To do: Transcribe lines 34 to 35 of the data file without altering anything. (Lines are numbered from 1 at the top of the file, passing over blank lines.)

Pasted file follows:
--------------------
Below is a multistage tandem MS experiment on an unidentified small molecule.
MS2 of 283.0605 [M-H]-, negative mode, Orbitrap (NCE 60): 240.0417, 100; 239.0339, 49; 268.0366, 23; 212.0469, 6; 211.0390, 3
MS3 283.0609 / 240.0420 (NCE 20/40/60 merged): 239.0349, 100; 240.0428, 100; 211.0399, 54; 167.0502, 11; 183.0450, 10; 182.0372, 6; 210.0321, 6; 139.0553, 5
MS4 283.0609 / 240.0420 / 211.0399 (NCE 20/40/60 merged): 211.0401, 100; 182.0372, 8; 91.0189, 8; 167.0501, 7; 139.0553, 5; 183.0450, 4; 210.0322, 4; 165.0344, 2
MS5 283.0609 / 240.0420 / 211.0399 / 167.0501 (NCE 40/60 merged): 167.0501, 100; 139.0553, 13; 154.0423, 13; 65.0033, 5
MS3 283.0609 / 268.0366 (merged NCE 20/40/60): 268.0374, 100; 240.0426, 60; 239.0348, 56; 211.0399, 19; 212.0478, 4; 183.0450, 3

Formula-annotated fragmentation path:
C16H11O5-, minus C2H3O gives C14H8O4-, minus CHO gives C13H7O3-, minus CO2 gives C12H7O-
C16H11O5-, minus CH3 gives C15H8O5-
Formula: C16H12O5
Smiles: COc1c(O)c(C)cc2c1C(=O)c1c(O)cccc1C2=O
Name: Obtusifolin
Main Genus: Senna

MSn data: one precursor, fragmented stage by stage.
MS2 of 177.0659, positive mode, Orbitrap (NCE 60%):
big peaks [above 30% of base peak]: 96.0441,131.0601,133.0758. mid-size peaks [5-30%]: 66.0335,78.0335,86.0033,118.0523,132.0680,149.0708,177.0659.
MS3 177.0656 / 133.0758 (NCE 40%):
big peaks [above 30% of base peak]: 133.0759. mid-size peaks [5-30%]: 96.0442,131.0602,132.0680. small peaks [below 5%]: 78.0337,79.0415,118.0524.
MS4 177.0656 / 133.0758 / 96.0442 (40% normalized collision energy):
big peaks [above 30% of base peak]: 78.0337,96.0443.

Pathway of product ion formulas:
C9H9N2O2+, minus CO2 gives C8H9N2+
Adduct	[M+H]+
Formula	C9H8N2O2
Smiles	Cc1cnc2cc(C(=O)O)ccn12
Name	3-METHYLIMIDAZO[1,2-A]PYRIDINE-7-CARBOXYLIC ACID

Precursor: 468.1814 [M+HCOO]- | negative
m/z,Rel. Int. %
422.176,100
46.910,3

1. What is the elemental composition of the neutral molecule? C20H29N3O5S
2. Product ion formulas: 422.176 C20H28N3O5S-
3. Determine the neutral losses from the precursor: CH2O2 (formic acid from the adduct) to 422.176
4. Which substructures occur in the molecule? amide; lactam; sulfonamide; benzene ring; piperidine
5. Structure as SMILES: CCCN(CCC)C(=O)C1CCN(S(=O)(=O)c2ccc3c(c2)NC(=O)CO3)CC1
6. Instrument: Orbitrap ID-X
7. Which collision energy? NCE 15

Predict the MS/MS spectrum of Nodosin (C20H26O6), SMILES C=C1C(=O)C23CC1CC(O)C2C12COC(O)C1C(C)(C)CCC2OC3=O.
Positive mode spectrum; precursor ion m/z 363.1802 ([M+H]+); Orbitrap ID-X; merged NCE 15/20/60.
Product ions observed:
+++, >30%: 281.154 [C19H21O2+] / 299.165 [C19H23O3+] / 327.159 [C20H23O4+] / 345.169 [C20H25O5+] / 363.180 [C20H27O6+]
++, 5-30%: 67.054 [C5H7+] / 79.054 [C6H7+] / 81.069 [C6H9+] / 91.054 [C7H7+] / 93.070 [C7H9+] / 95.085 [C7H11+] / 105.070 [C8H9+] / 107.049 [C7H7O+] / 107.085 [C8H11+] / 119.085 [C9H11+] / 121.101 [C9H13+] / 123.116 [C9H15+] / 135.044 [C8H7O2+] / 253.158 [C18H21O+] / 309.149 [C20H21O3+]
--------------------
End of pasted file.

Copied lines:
4. Which substructures occur in the molecule? amide; lactam; sulfonamide; benzene ring; piperidine
5. Structure as SMILES: CCCN(CCC)C(=O)C1CCN(S(=O)(=O)c2ccc3c(c2)NC(=O)CO3)CC1